Overall Rating Gold
Overall Score 68.20
Liaison Kimberly Williams
Submission Date March 5, 2020

STARS v2.2

George Washington University
OP-21: Water Use

Status Score Responsible Party
Complete 4.27 / 5.00 Janine Helwig
Environmental Management Engineer
Facilities Services
"---" indicates that no data was submitted for this field

Level of ”Physical Risk Quantity” for the institution’s main campus as indicated by the World Resources Institute Aqueduct Water Risk Atlas:
Medium to High

Total water withdrawal (potable and non-potable combined):
Performance Year Baseline Year
Total water withdrawal 239,641,454 Gallons 286,280,866 Gallons

Potable water use:
Performance Year Baseline Year
Potable water use 239,641,454 Gallons 286,280,866 Gallons

Start and end dates of the performance year and baseline year (or three-year periods):
Start Date End Date
Performance Period July 1, 2018 June 30, 2019
Baseline Period July 1, 2007 June 30, 2008

A brief description of when and why the water use baseline was adopted:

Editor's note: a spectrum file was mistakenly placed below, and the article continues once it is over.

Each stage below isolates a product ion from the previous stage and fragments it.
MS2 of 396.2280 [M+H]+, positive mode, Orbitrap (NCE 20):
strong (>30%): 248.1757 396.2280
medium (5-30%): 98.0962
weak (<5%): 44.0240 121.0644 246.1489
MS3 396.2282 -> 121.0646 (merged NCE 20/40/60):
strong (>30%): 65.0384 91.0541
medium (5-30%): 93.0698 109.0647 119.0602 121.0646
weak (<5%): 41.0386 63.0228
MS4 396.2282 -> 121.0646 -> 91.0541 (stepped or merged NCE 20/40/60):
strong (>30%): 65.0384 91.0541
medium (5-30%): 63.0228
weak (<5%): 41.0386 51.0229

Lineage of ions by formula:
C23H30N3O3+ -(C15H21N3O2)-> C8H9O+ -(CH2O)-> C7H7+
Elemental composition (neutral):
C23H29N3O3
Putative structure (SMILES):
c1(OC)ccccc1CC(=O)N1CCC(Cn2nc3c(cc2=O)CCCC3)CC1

FY2008 was the year used as the baseline when GW established its GWater Plan and water conservation goals.

Figures needed to determine "Weighted Campus Users":
Performance Year Baseline Year
Number of students resident on-site 7,477 6,866
Number of employees resident on-site 37 24
Number of other individuals resident on-site 0 0
Total full-time equivalent student enrollment 22,123 20,108
Full-time equivalent of employees 5,902 5,319.50
Full-time equivalent of students enrolled exclusively in distance education 2,084 871
Weighted campus users 21,334.25 20,139.88

Potable water use per weighted campus user:
Performance Year Baseline Year
Potable water use per weighted campus user 11,232.71 Gallons 14,214.63 Gallons

Percentage reduction in potable water use per weighted campus user from baseline:

Gross floor area of building space:
Performance Year Baseline Year
Gross floor area 8,711,724 Gross Square Feet 7,315,674 Gross Square Feet

Potable water use per unit of floor area:
Performance Year Baseline Year
Potable water use per unit of floor area 27.51 Gallons / GSF 39.13 Gallons / GSF

Percentage reduction in potable water use per unit of floor area from baseline:

Area of vegetated grounds:
Performance Year Baseline Year
Vegetated grounds 196 Acres 173 Acres

Total water withdrawal per unit of vegetated grounds:
Performance Year Baseline Year
Total water withdrawal per unit of vegetated grounds 1,222,660.48 Gallons / Acre 1,654,802.69 Gallons / Acre

Percentage reduction in total water withdrawal per unit of vegetated grounds from baseline: